Creditors put the brakes on planned government handouts
The government is sparring with Greece’s creditors over the pension cuts issue, as the line from Brussels is that Athens cannot at once scrap legislated pension cuts and implement all the anti-austerity measures that Prime Minister Alexis Tsipras announced at the September Thessaloniki International Fair, especially since revised divs on Greece’s growth rate in 2019 have pared back the initial 2.4 percent projection down to two percent.
Contrary to that projection, the government maintains that not only will there be no need to cut back some of the 750mn euros in handouts announced by the PM in Thessaloniki, but that the spending package will be even larger, to the tune of around 900mn euros.
The measures that are expected to be sacrificed for the sake of averting pension cuts include a reduced ENFIA real estate tax, a cut in business taxes and in taxes on dividends, the payment of taxes in 120 instalments, and a reduced “social dividend” for lower income brackets.
Creditors believe that there will be a 300mn euro shortfall, and are demanding that the Thessaloniki package be pared back, according to sources.
The finance ministry insists that the ENFIA tax will be cut by 10 percent in 2019 (up to 30 percent on small property holdings), and up to 50 percent in 2020. If creditors insist, then the ENFIA cuts for 2019 will be limited or implemented over four years.
When the government had legislated the pension cuts, it had also passed a cut in the ENFIA tax as a counter-measure for 2020 and not for 2019, with specific limitations and discounts.
Meanwhile, ongoing negotiations are looking at whether the pension cuts will be revoked completely or merely postponed, as lenders are linking the move to the annual primary surplus.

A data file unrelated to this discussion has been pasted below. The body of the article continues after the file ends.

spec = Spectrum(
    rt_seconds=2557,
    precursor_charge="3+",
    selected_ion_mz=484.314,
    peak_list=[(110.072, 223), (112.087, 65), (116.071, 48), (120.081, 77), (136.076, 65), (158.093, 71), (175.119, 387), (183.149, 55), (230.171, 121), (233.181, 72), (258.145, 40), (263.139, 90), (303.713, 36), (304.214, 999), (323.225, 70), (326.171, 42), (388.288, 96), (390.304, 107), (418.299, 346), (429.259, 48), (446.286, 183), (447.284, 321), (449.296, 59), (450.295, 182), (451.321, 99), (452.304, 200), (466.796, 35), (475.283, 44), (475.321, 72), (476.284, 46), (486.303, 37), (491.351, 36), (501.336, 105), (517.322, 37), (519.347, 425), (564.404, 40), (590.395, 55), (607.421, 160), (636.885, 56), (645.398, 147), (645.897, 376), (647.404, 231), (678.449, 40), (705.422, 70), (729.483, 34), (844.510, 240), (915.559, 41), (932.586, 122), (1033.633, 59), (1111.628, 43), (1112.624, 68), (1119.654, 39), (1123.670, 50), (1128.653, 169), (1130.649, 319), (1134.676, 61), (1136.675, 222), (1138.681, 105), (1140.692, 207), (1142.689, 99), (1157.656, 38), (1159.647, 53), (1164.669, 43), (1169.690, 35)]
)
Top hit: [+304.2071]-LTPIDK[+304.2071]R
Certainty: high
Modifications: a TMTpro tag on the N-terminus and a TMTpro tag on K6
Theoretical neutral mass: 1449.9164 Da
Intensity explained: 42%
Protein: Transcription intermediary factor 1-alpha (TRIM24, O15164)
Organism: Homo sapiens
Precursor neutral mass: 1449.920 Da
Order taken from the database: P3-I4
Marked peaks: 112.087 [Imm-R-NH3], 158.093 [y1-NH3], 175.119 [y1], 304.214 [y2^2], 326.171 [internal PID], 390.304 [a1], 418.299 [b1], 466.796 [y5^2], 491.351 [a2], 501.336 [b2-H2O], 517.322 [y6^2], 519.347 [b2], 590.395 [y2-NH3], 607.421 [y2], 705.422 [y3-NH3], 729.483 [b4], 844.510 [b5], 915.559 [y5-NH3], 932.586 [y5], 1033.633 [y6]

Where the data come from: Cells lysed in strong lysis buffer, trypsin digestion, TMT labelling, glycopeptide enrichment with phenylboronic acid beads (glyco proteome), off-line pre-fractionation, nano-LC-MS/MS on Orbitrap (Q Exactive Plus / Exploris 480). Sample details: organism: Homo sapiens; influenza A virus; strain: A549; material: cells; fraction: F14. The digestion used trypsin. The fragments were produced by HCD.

The government has announced that business taxes will be reduced from the current 29 percent to 25 percent over four years, and there will be a one percentage point drop in 2019. If lenders insist, then that reduction will have to be postponed for the coming years.
The “social dividend”, which was to have been disbursed in December, will be slashed from the 730mn euro level of 2017, and this year it will be reduced to 450mn euros. The exact amount of the cut will depend on the final projection for the 2018 primary surplus and by how much the target is exceeded.
Heating fuel subsidy
The government has committed itself to doubling the heating fuel subsidy, from 60mn euros to 120mn euros. It is believed that the additional amount will be cut from social dividend funding.
Finance Minister Euclid Tsakalotos has argued that as regards both pension cuts (which he says is not a structural reform but rather an unnecessary revenue-raising measure) and anti-austerity measures, the amount that exceeds targets will suffice for 2018 and 2019.
For their part, creditors are saying that Athens must prove that it is exceeding the 3.5 percent primary surplus target, that legislated measures must be respected or discussed with them, and that anti-austerity measures can be implemented only if there is sufficient fiscal space.